Time to Make Peace with Life

Author: Pope Francis

Time to Make Peace with Life

Pope Francis

At the General Audience the Pope reflects on rest

Rest is the time to "make peace with life" and to "reconcile oneself with one's own history". Pope Francis explained this at the General Audience in Saint Peter's Square on Wednesday, 5 September [2018], as he continued a series of catecheses on the Commandments. The following is a translation of the Holy Father's catechesis, which he offered in Italian.

Dear Brothers and Sisters, Good morning!

The journey through the Decalogue takes us today to the Commandment regarding the day of rest. It sounds like an easy command to respect, but that is the wrong impression. True rest is not simple, because there is false rest and true rest. How can we recognize them?

Today’s society thirsts for amusement and holidays. The entertainment industry is really flourishing, and advertising portrays the ideal world as one great amusement park where everyone has fun. The prevailing concept of life today does not have its centre of gravity in activity and commitment, but in escapism. Earning money to have fun, to satisfy oneself. The model is the image of a successful person who can afford ample room for diverse forms of enjoyment. But this mentality makes one slip toward the dissatisfaction of a life anaesthetized by fun that is not rest, but alienation and the escape from reality. Man has never rested as much as today, yet man has never experienced as much emptiness as today! Opportunities to amuse oneself, to go out, cruises, travels; but many things do not give you fullness of heart. Indeed: they do not give you rest.

The words of the Decalogue seek and find the crux of the problem, casting a different light on what rest is. The commandment has a particular element: it provides a motive. Rest in the name of the Lord has a precise reason: “For in six days the Lord made heaven and earth, the sea, and all that is in them, and rested the seventh day; therefore the Lord blessed the Sabbath day and hallowed it” (Ex 20:11).

This takes us back to the end of creation, when God says: “God saw everything that he had made, and behold, it was very good” (Gen 1:31). And so begins the day of rest, which is God’s joy for all that he has created. It is the day of contemplation and blessing.

What, then, is rest according to this commandment? It is the moment of contemplation, it is the moment of praise, not that of escapism. It is the time to look at reality and say: how beautiful life is! Contrary to rest as an escape from reality, the Decalogue proposes rest as the blessing of reality. For us Christians, the centre of the Lord’s day, Sunday, is the Eucharist, which means “thanksgiving”. It is the day to say to God: thank you Lord for life, for your mercy, for all your gifts. Sunday is not the day to forget the other days but to remember them, bless them and make peace with life. How many people there are who have many opportunities to amuse themselves, who are not at peace with life! Sunday is the day to make peace with life, saying: life is precious; it is not easy, sometimes it is painful, but it is precious.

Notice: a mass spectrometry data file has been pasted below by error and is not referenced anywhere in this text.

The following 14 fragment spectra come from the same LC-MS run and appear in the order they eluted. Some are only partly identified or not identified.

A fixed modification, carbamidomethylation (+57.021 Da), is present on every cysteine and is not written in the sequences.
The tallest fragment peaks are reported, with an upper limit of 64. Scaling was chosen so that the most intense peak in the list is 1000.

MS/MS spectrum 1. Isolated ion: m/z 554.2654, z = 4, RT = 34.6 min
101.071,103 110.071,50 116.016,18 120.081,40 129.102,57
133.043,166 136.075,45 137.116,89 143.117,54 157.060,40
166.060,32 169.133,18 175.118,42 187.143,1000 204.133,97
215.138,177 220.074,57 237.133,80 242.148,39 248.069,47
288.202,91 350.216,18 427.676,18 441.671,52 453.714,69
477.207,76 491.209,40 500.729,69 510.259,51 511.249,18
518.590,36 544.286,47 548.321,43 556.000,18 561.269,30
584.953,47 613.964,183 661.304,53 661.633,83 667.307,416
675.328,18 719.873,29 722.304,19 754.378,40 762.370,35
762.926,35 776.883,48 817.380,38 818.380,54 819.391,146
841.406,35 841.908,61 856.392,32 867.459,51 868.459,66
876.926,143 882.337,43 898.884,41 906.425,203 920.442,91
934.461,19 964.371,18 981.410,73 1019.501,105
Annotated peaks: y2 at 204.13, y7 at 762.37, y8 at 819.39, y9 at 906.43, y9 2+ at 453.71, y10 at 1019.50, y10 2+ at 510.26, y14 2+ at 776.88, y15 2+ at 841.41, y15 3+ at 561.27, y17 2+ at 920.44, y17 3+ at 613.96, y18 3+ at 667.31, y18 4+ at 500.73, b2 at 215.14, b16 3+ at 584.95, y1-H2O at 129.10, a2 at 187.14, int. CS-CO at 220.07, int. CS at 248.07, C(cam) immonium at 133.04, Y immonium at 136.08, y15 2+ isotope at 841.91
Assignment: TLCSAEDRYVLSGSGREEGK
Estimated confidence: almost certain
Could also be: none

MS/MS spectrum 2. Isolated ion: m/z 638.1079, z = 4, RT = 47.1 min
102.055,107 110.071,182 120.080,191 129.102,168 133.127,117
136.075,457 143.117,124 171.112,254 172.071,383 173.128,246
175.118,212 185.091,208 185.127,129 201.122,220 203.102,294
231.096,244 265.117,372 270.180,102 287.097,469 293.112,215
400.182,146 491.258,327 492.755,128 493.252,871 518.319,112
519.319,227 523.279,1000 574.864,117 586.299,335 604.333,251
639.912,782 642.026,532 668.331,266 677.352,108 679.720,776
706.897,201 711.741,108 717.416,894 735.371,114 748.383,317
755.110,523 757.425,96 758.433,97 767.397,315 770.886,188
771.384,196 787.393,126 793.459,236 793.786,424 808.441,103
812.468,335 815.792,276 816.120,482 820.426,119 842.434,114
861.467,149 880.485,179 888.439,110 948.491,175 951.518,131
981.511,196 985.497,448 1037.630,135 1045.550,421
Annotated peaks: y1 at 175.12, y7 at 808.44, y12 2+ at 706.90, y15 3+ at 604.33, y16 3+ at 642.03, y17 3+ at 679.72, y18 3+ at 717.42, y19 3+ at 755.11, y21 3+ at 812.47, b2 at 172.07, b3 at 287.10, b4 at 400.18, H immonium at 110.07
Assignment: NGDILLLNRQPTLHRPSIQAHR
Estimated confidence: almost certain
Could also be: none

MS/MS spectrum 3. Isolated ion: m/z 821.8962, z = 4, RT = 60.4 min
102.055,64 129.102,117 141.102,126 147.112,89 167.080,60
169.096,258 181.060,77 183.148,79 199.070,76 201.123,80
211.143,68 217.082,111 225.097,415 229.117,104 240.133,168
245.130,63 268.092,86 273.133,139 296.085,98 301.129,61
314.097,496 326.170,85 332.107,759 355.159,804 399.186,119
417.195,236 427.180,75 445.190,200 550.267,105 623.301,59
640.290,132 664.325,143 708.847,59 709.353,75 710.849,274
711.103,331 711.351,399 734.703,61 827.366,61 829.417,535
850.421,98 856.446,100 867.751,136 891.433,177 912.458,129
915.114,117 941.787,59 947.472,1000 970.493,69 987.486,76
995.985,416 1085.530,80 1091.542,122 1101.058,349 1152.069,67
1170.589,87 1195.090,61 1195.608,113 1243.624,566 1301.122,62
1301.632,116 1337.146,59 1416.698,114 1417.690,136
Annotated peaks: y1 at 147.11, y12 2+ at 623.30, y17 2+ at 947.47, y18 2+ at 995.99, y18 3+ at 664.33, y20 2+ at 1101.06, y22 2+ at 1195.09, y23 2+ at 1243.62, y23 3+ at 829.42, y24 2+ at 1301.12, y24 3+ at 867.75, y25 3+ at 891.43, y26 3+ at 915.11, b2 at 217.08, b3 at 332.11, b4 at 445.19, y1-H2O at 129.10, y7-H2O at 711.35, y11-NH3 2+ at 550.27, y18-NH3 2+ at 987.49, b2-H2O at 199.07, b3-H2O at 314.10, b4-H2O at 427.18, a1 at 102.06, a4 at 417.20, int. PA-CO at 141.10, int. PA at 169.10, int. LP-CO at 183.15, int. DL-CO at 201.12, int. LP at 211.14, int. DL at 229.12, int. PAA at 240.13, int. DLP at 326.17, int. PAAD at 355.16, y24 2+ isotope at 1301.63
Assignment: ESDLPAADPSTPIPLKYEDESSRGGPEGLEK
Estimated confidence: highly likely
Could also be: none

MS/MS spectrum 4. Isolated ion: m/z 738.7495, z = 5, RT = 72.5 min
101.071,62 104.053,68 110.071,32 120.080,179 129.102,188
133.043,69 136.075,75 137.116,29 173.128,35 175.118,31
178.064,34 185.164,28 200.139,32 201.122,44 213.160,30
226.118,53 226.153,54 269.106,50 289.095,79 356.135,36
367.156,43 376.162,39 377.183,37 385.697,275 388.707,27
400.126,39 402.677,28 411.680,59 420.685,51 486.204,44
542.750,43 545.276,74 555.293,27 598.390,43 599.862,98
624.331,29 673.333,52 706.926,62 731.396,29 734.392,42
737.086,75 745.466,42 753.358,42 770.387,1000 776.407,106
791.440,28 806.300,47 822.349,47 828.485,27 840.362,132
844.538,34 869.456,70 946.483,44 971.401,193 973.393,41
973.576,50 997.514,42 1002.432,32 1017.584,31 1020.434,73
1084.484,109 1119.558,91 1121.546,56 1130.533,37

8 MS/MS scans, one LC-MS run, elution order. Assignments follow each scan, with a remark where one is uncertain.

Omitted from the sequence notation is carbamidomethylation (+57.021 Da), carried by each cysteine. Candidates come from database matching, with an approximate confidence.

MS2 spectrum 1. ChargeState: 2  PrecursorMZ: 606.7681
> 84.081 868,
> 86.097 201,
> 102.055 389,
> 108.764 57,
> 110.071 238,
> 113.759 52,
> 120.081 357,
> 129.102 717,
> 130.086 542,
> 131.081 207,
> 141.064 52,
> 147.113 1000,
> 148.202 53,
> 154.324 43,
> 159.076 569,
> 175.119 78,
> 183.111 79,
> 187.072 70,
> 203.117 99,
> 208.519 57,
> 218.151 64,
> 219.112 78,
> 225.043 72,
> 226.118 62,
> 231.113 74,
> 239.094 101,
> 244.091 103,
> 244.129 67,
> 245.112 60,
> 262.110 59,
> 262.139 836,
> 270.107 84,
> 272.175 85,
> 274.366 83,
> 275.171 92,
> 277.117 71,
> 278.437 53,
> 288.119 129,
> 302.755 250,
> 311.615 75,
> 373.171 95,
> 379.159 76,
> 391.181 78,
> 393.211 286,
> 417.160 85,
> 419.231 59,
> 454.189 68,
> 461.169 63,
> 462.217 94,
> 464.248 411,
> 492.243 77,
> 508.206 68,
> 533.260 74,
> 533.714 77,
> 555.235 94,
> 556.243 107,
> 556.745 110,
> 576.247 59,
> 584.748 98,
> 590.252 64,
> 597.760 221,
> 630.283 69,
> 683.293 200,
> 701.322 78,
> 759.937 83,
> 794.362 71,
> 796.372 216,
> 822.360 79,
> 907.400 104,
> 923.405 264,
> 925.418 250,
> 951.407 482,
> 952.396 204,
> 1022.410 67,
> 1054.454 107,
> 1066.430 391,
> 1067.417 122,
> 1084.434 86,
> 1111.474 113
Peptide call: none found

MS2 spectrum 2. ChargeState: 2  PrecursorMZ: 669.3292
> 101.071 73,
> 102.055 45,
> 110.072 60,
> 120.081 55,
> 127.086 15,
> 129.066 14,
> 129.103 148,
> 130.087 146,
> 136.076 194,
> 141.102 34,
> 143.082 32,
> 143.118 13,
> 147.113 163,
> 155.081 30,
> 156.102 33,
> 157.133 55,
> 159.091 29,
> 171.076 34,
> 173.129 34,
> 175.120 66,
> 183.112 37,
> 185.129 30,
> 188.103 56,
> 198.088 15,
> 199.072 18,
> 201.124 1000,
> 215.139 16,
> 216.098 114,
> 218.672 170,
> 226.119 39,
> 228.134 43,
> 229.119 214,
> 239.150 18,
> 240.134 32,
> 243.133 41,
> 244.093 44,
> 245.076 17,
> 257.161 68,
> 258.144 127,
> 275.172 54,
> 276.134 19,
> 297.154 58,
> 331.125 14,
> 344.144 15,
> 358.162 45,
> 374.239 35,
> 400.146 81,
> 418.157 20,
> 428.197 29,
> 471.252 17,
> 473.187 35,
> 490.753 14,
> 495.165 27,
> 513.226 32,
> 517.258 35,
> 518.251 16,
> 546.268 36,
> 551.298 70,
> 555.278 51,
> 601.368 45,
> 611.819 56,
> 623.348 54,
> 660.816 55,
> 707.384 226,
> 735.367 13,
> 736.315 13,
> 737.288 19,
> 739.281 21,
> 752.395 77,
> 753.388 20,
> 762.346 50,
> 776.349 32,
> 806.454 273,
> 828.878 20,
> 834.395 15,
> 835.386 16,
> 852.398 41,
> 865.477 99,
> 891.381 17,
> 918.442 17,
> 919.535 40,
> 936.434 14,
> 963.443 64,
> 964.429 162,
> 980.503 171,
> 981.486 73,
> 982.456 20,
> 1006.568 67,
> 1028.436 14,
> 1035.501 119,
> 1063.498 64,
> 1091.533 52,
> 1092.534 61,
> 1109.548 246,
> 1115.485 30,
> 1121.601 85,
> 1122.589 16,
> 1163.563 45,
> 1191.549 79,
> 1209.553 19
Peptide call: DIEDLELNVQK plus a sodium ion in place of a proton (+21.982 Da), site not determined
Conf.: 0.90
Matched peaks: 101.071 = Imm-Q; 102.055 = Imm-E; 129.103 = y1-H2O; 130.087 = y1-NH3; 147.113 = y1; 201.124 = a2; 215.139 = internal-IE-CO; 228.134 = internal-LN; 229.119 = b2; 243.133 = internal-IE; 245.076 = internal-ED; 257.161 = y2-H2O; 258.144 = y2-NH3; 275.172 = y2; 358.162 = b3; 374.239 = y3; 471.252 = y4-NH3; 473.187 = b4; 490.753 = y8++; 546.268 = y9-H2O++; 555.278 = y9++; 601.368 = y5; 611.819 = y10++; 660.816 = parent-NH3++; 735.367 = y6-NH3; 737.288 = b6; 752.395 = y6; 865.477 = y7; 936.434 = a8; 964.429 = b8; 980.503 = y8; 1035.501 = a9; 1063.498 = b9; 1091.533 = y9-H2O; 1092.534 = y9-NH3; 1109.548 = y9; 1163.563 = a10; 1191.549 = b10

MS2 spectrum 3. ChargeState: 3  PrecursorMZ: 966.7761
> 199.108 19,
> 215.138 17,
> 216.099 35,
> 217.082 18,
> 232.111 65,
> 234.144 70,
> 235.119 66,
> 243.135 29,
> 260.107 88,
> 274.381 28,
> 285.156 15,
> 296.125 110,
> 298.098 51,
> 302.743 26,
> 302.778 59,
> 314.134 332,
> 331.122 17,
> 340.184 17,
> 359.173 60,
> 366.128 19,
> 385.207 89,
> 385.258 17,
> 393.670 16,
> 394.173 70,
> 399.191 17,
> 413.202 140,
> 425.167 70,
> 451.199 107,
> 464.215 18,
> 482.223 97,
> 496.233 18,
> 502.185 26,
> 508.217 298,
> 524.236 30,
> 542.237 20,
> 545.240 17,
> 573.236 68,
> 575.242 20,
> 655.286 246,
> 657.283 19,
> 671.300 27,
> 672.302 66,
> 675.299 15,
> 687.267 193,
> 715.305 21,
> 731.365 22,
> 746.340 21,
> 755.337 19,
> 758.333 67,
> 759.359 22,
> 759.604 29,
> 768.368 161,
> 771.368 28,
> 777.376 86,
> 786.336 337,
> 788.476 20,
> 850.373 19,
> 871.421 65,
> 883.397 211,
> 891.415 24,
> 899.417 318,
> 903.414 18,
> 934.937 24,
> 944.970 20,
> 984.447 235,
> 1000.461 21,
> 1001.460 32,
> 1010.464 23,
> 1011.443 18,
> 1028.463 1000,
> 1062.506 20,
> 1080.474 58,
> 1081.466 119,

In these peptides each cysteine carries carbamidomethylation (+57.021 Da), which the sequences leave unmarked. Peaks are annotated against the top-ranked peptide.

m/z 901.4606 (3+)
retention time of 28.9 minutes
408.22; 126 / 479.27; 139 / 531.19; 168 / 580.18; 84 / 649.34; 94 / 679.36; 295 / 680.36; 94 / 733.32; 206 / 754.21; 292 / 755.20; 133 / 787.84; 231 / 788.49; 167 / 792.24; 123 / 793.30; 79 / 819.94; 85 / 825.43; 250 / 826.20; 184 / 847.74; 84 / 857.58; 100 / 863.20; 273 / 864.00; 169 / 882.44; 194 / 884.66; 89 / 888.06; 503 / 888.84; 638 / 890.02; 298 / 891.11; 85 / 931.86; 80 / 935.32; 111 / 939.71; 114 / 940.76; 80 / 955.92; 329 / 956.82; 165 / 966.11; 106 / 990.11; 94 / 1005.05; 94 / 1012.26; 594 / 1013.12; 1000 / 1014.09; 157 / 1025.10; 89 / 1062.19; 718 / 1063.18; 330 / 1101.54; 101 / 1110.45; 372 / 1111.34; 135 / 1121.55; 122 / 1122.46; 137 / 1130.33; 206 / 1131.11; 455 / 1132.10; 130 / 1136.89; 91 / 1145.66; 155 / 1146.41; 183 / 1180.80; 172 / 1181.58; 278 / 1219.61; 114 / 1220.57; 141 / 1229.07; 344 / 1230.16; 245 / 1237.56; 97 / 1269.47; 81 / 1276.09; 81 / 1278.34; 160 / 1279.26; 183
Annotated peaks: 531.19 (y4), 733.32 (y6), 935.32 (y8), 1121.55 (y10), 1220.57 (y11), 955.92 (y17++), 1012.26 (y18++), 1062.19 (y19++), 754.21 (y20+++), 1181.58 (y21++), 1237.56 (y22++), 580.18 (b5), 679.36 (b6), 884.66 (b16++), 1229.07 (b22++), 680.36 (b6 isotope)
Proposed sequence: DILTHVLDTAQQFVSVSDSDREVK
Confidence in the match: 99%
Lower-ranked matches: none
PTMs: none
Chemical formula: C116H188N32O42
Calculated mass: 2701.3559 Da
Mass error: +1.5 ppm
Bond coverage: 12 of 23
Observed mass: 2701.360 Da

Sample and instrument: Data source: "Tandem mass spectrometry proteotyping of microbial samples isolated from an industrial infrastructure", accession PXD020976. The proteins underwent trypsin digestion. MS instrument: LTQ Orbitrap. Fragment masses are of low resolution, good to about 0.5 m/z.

To be introduced to authentic rest is a work of God in us, but it requires us to distance ourselves from the devil and his attraction (cf. Apostolic Exhortation Evangelii Gaudium, 83). In fact, it is very easy for the heart to succumb to unhappiness, dwelling on reasons for discontent. Blessing and joy imply an openness to good that is a mature movement of the heart. Goodness is loving and is never imposed. It is chosen.

Peace is chosen; it cannot be imposed and it is not found by chance. Distancing himself from the bitter wounds of his heart, man needs to make peace with what he is fleeing from. It is necessary to reconcile oneself with one’s own history, with facts that one does not accept, with the difficult parts of one’s own existence. I ask you: is each of you reconciled with your own history? A question to ponder: Am I reconciled with my own history? True peace, in fact, is not about changing one’s own history but about welcoming it and valuing it, just as it has unfolded.

How many times have we met sick Christians who have comforted us with a serenity that is not found in pleasure-seekers and hedonists! And we have seen humble and poor people rejoice in little graces with a happiness that knew of eternity.

The Lord says in Deuteronomy: “I have set before you life and death, blessing and curse; therefore choose life, that you and your descendants may live” (30:19). This choice is the “fiat” of the Virgin Mary; it is an opening to the Holy Spirit who places us in the footsteps of Christ, the One who gives himself to the Father in the most dramatic moment and thus takes the path that leads to the Resurrection.

When does life become beautiful? When we begin to think well of it, whatever our history. When the gift of a doubt makes its way: that all is grace1, and that holy thought breaks down the inner wall of dissatisfaction, giving way to authentic rest. Life becomes beautiful when the heart opens to Providence and one discovers that what the Psalm says is true: “For God alone my soul waits in silence” (62[61]:2; 5). This passage from the Psalm is beautiful: “For God alone my soul waits in silence”.

1 As Saint Theresa of the Child Jesus reminds us in G. Bernanos’ “Diary of a Country Priest”, Milan, 1965, 270.

L'Osservatore Romano
Weekly Edition in English
7 September 2018, page 3

For subscriptions to the English edition, contact:
Our Sunday Visitor: L'Osservatore Romano